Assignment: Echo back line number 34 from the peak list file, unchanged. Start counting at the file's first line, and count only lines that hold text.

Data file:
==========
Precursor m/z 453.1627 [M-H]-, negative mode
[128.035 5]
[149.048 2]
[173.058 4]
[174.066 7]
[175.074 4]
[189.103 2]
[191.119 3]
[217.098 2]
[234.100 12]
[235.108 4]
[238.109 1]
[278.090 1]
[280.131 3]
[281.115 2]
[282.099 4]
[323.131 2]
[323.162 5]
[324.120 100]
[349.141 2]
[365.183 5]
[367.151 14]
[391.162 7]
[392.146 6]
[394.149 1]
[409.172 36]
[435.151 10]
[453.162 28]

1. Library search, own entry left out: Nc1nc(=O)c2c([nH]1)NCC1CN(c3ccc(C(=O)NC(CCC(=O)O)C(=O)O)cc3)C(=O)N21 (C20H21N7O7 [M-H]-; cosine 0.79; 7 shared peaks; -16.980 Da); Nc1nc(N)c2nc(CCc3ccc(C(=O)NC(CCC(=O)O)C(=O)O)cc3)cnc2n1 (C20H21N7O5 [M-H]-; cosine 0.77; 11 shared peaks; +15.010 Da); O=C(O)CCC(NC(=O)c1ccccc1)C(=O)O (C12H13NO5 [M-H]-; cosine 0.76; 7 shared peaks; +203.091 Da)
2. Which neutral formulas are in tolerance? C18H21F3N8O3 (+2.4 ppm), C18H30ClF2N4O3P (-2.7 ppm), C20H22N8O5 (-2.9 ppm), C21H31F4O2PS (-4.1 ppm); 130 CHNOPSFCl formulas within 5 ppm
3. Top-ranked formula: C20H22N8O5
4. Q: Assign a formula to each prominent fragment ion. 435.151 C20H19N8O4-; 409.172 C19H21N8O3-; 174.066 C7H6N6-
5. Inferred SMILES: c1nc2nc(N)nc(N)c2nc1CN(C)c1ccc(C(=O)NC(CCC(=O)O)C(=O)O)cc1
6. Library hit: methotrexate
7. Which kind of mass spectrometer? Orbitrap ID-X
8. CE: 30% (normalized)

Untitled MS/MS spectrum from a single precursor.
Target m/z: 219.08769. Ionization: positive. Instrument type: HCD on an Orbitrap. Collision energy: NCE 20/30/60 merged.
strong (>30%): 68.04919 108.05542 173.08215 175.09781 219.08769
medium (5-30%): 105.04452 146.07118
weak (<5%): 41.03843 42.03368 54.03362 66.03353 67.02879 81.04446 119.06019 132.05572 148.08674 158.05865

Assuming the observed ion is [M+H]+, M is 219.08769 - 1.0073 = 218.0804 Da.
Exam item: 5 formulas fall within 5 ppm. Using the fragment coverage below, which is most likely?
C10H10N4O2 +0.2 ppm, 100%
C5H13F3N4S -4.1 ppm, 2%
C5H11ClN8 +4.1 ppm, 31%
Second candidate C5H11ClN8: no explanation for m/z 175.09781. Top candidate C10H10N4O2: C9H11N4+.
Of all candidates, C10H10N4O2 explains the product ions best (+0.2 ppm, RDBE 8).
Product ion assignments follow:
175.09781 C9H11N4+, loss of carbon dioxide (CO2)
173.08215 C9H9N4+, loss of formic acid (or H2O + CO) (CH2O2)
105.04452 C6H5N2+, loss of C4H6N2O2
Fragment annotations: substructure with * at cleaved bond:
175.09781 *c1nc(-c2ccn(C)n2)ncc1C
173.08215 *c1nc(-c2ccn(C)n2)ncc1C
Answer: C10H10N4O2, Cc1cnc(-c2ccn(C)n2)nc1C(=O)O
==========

6. Library hit: methotrexate